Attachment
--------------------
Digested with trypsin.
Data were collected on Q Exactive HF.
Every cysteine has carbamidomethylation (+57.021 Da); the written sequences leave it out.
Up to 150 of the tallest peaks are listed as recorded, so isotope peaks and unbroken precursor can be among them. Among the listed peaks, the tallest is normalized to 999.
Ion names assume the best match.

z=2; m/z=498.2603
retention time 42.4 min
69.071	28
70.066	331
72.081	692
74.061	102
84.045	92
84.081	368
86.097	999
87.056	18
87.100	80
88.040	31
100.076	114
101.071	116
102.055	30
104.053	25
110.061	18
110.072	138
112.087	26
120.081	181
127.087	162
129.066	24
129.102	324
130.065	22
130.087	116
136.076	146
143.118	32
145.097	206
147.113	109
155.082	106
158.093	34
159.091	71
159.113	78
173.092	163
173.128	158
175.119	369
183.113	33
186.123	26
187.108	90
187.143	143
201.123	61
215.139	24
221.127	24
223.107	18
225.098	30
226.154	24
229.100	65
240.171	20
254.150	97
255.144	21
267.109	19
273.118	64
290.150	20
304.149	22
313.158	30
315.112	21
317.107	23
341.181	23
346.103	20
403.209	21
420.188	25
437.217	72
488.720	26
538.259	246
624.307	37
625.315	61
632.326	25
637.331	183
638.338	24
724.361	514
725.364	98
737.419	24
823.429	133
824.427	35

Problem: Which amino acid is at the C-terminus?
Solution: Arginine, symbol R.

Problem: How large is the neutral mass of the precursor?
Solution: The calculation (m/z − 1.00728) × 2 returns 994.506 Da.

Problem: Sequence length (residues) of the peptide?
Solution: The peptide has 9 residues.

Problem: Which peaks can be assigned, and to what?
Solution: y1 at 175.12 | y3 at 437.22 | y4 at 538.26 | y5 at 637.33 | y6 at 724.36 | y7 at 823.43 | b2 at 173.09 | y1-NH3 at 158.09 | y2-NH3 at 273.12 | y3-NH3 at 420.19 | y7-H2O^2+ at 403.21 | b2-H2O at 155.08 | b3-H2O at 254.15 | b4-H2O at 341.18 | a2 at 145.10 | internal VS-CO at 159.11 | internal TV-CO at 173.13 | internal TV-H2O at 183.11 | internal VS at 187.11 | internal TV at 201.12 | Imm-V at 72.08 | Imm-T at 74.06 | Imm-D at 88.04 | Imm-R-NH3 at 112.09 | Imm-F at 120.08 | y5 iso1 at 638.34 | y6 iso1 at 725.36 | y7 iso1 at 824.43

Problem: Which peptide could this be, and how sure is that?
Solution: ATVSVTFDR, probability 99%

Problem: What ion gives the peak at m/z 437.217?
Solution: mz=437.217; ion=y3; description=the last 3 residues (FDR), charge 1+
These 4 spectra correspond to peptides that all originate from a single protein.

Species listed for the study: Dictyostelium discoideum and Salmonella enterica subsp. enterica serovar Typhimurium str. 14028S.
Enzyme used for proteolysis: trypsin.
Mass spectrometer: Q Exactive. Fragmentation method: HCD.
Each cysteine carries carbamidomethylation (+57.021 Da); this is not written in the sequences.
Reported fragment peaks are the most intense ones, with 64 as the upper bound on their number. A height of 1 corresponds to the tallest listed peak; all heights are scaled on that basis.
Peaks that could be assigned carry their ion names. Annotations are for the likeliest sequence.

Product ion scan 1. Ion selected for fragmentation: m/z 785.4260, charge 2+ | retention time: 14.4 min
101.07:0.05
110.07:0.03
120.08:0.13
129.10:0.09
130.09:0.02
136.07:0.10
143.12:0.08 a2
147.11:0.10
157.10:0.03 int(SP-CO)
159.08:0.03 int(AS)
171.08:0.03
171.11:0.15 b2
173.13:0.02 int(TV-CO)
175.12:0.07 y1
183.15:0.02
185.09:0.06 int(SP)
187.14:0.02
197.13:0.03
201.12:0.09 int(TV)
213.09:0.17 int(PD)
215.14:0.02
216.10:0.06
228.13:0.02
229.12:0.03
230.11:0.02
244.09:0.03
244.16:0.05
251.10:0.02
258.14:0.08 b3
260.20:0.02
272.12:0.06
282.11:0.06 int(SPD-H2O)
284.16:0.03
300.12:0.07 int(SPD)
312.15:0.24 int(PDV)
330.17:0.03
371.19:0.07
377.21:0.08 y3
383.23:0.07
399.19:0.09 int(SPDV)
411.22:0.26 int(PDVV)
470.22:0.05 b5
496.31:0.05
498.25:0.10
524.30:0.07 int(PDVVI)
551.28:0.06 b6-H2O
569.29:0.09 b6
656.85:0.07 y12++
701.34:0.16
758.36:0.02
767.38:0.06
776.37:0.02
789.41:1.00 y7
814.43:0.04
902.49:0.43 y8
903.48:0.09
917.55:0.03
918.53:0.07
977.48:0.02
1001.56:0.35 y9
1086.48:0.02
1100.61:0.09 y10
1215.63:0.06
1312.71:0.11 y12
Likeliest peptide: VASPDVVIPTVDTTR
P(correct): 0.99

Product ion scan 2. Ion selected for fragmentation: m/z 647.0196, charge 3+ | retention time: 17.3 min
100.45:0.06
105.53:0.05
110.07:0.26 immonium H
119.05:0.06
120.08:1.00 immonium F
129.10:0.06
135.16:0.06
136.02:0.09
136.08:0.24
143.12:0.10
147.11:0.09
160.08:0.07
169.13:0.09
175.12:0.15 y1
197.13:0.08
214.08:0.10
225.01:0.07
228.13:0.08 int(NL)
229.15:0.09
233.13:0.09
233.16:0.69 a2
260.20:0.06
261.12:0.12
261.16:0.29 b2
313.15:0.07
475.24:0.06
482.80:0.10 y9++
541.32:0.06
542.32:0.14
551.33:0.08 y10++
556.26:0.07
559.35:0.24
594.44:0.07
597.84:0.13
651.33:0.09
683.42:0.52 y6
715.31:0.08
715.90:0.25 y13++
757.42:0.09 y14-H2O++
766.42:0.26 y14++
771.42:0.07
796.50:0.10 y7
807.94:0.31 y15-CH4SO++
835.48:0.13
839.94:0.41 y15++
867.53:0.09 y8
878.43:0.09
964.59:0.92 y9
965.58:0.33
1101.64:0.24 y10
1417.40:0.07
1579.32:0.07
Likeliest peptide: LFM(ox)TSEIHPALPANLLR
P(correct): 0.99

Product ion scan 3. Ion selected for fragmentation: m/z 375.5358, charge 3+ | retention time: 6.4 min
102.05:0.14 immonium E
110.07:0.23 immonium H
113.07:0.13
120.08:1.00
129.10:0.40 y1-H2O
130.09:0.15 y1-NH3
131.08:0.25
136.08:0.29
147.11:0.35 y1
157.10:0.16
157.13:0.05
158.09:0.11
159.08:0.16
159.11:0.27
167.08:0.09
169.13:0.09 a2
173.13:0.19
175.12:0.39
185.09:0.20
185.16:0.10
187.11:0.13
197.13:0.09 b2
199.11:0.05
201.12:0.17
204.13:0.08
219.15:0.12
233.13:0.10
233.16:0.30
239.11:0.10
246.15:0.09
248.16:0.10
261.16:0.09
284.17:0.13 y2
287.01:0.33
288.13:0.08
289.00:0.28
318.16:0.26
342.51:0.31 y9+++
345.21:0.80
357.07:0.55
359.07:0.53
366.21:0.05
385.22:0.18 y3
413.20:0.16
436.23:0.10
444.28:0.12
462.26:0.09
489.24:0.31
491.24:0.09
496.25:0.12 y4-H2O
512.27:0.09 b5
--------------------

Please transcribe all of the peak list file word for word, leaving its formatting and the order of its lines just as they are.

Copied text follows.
Digested with trypsin.
Data were collected on Q Exactive HF.
Every cysteine has carbamidomethylation (+57.021 Da); the written sequences leave it out.
Up to 150 of the tallest peaks are listed as recorded, so isotope peaks and unbroken precursor can be among them. Among the listed peaks, the tallest is normalized to 999.
Ion names assume the best match.

z=2; m/z=498.2603
retention time 42.4 min
69.071	28
70.066	331
72.081	692
74.061	102
84.045	92
84.081	368
86.097	999
87.056	18
87.100	80
88.040	31
100.076	114
101.071	116
102.055	30
104.053	25
110.061	18
110.072	138
112.087	26
120.081	181
127.087	162
129.066	24
129.102	324
130.065	22
130.087	116
136.076	146
143.118	32
145.097	206
147.113	109
155.082	106
158.093	34
159.091	71
159.113	78
173.092	163
173.128	158
175.119	369
183.113	33
186.123	26
187.108	90
187.143	143
201.123	61
215.139	24
221.127	24
223.107	18
225.098	30
226.154	24
229.100	65
240.171	20
254.150	97
255.144	21
267.109	19
273.118	64
290.150	20
304.149	22
313.158	30
315.112	21
317.107	23
341.181	23
346.103	20
403.209	21
420.188	25
437.217	72
488.720	26
538.259	246
624.307	37
625.315	61
632.326	25
637.331	183
638.338	24
724.361	514
725.364	98
737.419	24
823.429	133
824.427	35

Problem: Which amino acid is at the C-terminus?
Solution: Arginine, symbol R.

Problem: How large is the neutral mass of the precursor?
Solution: The calculation (m/z − 1.00728) × 2 returns 994.506 Da.

Problem: Sequence length (residues) of the peptide?
Solution: The peptide has 9 residues.

Problem: Which peaks can be assigned, and to what?
Solution: y1 at 175.12 | y3 at 437.22 | y4 at 538.26 | y5 at 637.33 | y6 at 724.36 | y7 at 823.43 | b2 at 173.09 | y1-NH3 at 158.09 | y2-NH3 at 273.12 | y3-NH3 at 420.19 | y7-H2O^2+ at 403.21 | b2-H2O at 155.08 | b3-H2O at 254.15 | b4-H2O at 341.18 | a2 at 145.10 | internal VS-CO at 159.11 | internal TV-CO at 173.13 | internal TV-H2O at 183.11 | internal VS at 187.11 | internal TV at 201.12 | Imm-V at 72.08 | Imm-T at 74.06 | Imm-D at 88.04 | Imm-R-NH3 at 112.09 | Imm-F at 120.08 | y5 iso1 at 638.34 | y6 iso1 at 725.36 | y7 iso1 at 824.43

Problem: Which peptide could this be, and how sure is that?
Solution: ATVSVTFDR, probability 99%

Problem: What ion gives the peak at m/z 437.217?
Solution: mz=437.217; ion=y3; description=the last 3 residues (FDR), charge 1+
These 4 spectra correspond to peptides that all originate from a single protein.

Species listed for the study: Dictyostelium discoideum and Salmonella enterica subsp. enterica serovar Typhimurium str. 14028S.
Enzyme used for proteolysis: trypsin.
Mass spectrometer: Q Exactive. Fragmentation method: HCD.
Each cysteine carries carbamidomethylation (+57.021 Da); this is not written in the sequences.
Reported fragment peaks are the most intense ones, with 64 as the upper bound on their number. A height of 1 corresponds to the tallest listed peak; all heights are scaled on that basis.
Peaks that could be assigned carry their ion names. Annotations are for the likeliest sequence.

Product ion scan 1. Ion selected for fragmentation: m/z 785.4260, charge 2+ | retention time: 14.4 min
101.07:0.05
110.07:0.03
120.08:0.13
129.10:0.09
130.09:0.02
136.07:0.10
143.12:0.08 a2
147.11:0.10
157.10:0.03 int(SP-CO)
159.08:0.03 int(AS)
171.08:0.03
171.11:0.15 b2
173.13:0.02 int(TV-CO)
175.12:0.07 y1
183.15:0.02
185.09:0.06 int(SP)
187.14:0.02
197.13:0.03
201.12:0.09 int(TV)
213.09:0.17 int(PD)
215.14:0.02
216.10:0.06
228.13:0.02
229.12:0.03
230.11:0.02
244.09:0.03
244.16:0.05
251.10:0.02
258.14:0.08 b3
260.20:0.02
272.12:0.06
282.11:0.06 int(SPD-H2O)
284.16:0.03
300.12:0.07 int(SPD)
312.15:0.24 int(PDV)
330.17:0.03
371.19:0.07
377.21:0.08 y3
383.23:0.07
399.19:0.09 int(SPDV)
411.22:0.26 int(PDVV)
470.22:0.05 b5
496.31:0.05
498.25:0.10
524.30:0.07 int(PDVVI)
551.28:0.06 b6-H2O
569.29:0.09 b6
656.85:0.07 y12++
701.34:0.16
758.36:0.02
767.38:0.06
776.37:0.02
789.41:1.00 y7
814.43:0.04
902.49:0.43 y8
903.48:0.09
917.55:0.03
918.53:0.07
977.48:0.02
1001.56:0.35 y9
1086.48:0.02
1100.61:0.09 y10
1215.63:0.06
1312.71:0.11 y12
Likeliest peptide: VASPDVVIPTVDTTR
P(correct): 0.99

Product ion scan 2. Ion selected for fragmentation: m/z 647.0196, charge 3+ | retention time: 17.3 min
100.45:0.06
105.53:0.05
110.07:0.26 immonium H
119.05:0.06
120.08:1.00 immonium F
129.10:0.06
135.16:0.06
136.02:0.09
136.08:0.24
143.12:0.10
147.11:0.09
160.08:0.07
169.13:0.09
175.12:0.15 y1
197.13:0.08
214.08:0.10
225.01:0.07
228.13:0.08 int(NL)
229.15:0.09
233.13:0.09
233.16:0.69 a2
260.20:0.06
261.12:0.12
261.16:0.29 b2
313.15:0.07
475.24:0.06
482.80:0.10 y9++
541.32:0.06
542.32:0.14
551.33:0.08 y10++
556.26:0.07
559.35:0.24
594.44:0.07
597.84:0.13
651.33:0.09
683.42:0.52 y6
715.31:0.08
715.90:0.25 y13++
757.42:0.09 y14-H2O++
766.42:0.26 y14++
771.42:0.07
796.50:0.10 y7
807.94:0.31 y15-CH4SO++
835.48:0.13
839.94:0.41 y15++
867.53:0.09 y8
878.43:0.09
964.59:0.92 y9
965.58:0.33
1101.64:0.24 y10
1417.40:0.07
1579.32:0.07
Likeliest peptide: LFM(ox)TSEIHPALPANLLR
P(correct): 0.99

Product ion scan 3. Ion selected for fragmentation: m/z 375.5358, charge 3+ | retention time: 6.4 min
102.05:0.14 immonium E
110.07:0.23 immonium H
113.07:0.13
120.08:1.00
129.10:0.40 y1-H2O
130.09:0.15 y1-NH3
131.08:0.25
136.08:0.29
147.11:0.35 y1
157.10:0.16
157.13:0.05
158.09:0.11
159.08:0.16
159.11:0.27
167.08:0.09
169.13:0.09 a2
173.13:0.19
175.12:0.39
185.09:0.20
185.16:0.10
187.11:0.13
197.13:0.09 b2
199.11:0.05
201.12:0.17
204.13:0.08
219.15:0.12
233.13:0.10
233.16:0.30
239.11:0.10
246.15:0.09
248.16:0.10
261.16:0.09
284.17:0.13 y2
287.01:0.33
288.13:0.08
289.00:0.28
318.16:0.26
342.51:0.31 y9+++
345.21:0.80
357.07:0.55
359.07:0.53
366.21:0.05
385.22:0.18 y3
413.20:0.16
436.23:0.10
444.28:0.12
462.26:0.09
489.24:0.31
491.24:0.09
496.25:0.12 y4-H2O
512.27:0.09 b5